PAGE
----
What’s better for University Place’s Town Center:
(a) A project that doesn’t get built, thus generating no tax revenue?
(b) Or a project that does get built and starts generating some tax revenue immediately and even more a few years down the road?
The answer to that question seems obvious. And it’s why the City Council should give serious consideration to providing tax abatement to a Tacoma-based developer currently building one mixed-use building at Town Center and hoping to build a second.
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The project now under construction above the parking garage on the north side of University Place’s civic building and library will provide 100 apartments and 12,000 square feet of retail space. Developer SEB Inc. would like to build another mixed-use project on the south side, but the city can’t afford to build a parking garage as its foundation.
Tax abatement – delaying property tax collection on the residential portion for eight or 12 years – would allow SEB to move forward and build the garage and mixed-use building. Property taxes would still have to be paid on the land and commercial portion of the project, and construction would generate jobs and sales tax revenue.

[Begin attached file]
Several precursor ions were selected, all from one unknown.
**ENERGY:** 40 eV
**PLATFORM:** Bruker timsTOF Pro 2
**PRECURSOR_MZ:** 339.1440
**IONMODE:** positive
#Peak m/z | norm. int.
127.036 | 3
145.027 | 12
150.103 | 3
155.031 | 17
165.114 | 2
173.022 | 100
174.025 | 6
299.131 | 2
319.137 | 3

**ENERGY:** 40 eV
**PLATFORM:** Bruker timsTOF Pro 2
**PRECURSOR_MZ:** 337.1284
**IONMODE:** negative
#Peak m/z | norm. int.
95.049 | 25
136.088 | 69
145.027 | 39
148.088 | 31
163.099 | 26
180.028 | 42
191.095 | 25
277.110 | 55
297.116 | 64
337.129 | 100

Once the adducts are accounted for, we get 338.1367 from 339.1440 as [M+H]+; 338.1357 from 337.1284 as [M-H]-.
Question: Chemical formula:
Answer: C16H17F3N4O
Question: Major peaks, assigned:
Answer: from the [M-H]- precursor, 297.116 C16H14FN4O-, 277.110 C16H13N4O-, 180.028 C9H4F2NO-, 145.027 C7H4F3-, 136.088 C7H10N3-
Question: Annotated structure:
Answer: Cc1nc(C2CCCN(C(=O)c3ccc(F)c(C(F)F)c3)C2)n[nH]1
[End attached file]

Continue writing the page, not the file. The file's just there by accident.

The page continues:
Tax abatement is a useful tool for local governments trying to steer development where they want it. The City of Tacoma has employed it to encourage several residential developments.
In October, the Pierce County Council approved a 12-year tax exemption for the residential part of Garfield North, a $20 million mixed-use development in Parkland. The goal: revitalize the neighborhood by bringing in jobs and housing. The 12-year tax abatement hinges on a portion of the residential units being rented as affordable housing. And local governments that provide that kind of break need to show the state that it helps them toward meeting growth management density goals.
By providing multifamily residences in University Place’s core – with easy access to shopping, eateries and services – the proposed SEB project seems a natural for tax abatement status.
Of course it would be preferable to have a development pay full freight from the get go, but the slow progress of Town Center shows that University Place shouldn’t be too picky on that score.